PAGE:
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SPOTLIGHT: THE HEART OF SENIOR LIVING


Residents’ Wealth of Experience Enriches Community Operations


By Sara Wildberger A


lice Willard has an impressive re- sume: highlights include nursing at hospitals including Massachusetts


General, being a clinical research nurse for an NIH-funded center, and running her own business on the side as a florist. At her latest job, she’s managed to save management a good bit of money by using her wholesale connections to get landscap- ing plants. She also serves as a consultant on health programming. Any organization would be thrilled to


have her, but she chose StoneRidge in Mystic, Conn., a continuing care retirement community managed by Life Care Services. And she works for free. Willard is one of the many resident vol-


unteers who bring their lifetime of skills and knowledge to help with operations in the senior living communities where they live. While communities may have dozens of


resident volunteer committees that keep things dynamic with activities and trips, a selection of these committees directly help operations, as Willard does on the Grounds and Gardens and Health committees. And operations is glad to have them on board.


The eyes and ears “I think of them as sort of the eyes and ears of the community, because they really do represent such a wide swath of interests and life experience that help us do our job better,” says Kathleen Dess, StoneRidge executive director. Another such operations “resident heroes”


is Charlie Schott. Shortly after he moved to StoneRidge, Schott was talking to some fel- low residents and was told: “You probably ought to get on the Finance Committee.” His experience, which included stints in the Navy, at IBM, and with three startup


companies, as well as being president of three homeowners’ associations, had tipped them off. He’s now chair of the Finance Committee and vice chair of the Residents Council, where Willard is chair. Among other things, the Finance Com-


mittee manages the annual resident survey, where residents can make their priorities and needs known. “There’s a lot of discussion with manage-


ment on daily ongoing operational issues and on priorities for our capital investment as we go forward year to year,” Schott says. “It’s a collaborative effort. We produce operational reports for the residents every month, mak- ing the spreadsheets and data supplied by management readable and understandable.”


Using past experience Having a resident committee handle this makes for a better process all around, Dess says. “The Finance Committee plays a very important role in providing a level of trans- parency and conveying information to the community at large.” “It’s been fun to be able to use those past


experiences,” says Willard, who is also on the resident Health Committee and the Scholarship Committee, which awards education funds to employees and their children. Each committee tries to benefit the community at large. “Even something like the Building Safety and Security Committee—you might think all they’re doing is making sure the electric- ity is running properly,” says Willard. “But they identify needs that go on to help the residents. They extend out in numerous ways to the community.” The Conservation Committee, for in-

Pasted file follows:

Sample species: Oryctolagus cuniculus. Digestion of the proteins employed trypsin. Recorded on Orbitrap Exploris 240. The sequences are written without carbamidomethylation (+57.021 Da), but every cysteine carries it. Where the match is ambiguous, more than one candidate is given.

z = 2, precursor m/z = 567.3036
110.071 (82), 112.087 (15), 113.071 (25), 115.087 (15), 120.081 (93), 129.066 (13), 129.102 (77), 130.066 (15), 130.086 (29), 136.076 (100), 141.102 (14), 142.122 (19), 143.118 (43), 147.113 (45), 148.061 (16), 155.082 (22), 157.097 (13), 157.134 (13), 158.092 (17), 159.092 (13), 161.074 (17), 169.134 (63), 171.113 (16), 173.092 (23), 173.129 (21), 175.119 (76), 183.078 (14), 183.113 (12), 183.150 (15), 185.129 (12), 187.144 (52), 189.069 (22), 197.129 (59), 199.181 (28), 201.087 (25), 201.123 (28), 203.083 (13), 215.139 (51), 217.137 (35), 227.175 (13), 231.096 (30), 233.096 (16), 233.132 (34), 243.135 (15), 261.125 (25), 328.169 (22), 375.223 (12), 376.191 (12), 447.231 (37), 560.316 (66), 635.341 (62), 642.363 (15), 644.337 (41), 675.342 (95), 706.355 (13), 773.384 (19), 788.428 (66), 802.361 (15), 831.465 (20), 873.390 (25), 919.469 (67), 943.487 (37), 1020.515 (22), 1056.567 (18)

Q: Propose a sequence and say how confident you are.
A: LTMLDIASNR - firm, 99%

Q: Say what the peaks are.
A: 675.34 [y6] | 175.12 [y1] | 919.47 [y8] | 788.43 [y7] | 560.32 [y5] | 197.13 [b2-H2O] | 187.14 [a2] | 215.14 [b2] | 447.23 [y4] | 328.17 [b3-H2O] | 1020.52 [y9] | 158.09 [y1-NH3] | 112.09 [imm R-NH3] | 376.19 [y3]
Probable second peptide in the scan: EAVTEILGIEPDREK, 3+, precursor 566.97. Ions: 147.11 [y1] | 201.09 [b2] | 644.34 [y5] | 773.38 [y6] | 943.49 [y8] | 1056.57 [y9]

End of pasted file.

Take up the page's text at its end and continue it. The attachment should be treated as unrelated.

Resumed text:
stance, works to improve sustainability, but it also invites speakers from the League of Con-


Residents with a lifetime of professional, business, and management skills provide guidance and wisdom.


servation Voters and political representatives to discuss legislation. The committee also came to Dess several years ago with a plan to help get more sustainable dining products and cut styrofoam and plastic straw use. Another committee put together a slide


show of residents who are veterans, which is shown on the display screens on Veterans and Memorial days strengthening under- standing among the community.


Making a difference Dess and others in management roles often help support and participate in the committees, for which Willard says she has great appreciation for. “There’s a lot of collaboration and collegiality that al- lows us to be more helpful to StoneRidge administration.” “To have the residents say, ‘we need this,’


or ‘there’s a gap here’ really helps us do our jobs and fulfill the needs of the community,” Dess says. Community life services director Michael


Langlois also works collaboratively with the resident committees as they plan activities and events and coordinate calendars. “It’s a great way for our residents to continue to be vital participants,” he says. “They’re still en- gaged, and they’re still making a difference.” They bring a “wealth of life experience,”


Langlois says. “It makes it exciting for me to come to work every day.”


NJANUARY/FEBRUARY 2020 ARGENTUM.ORG 41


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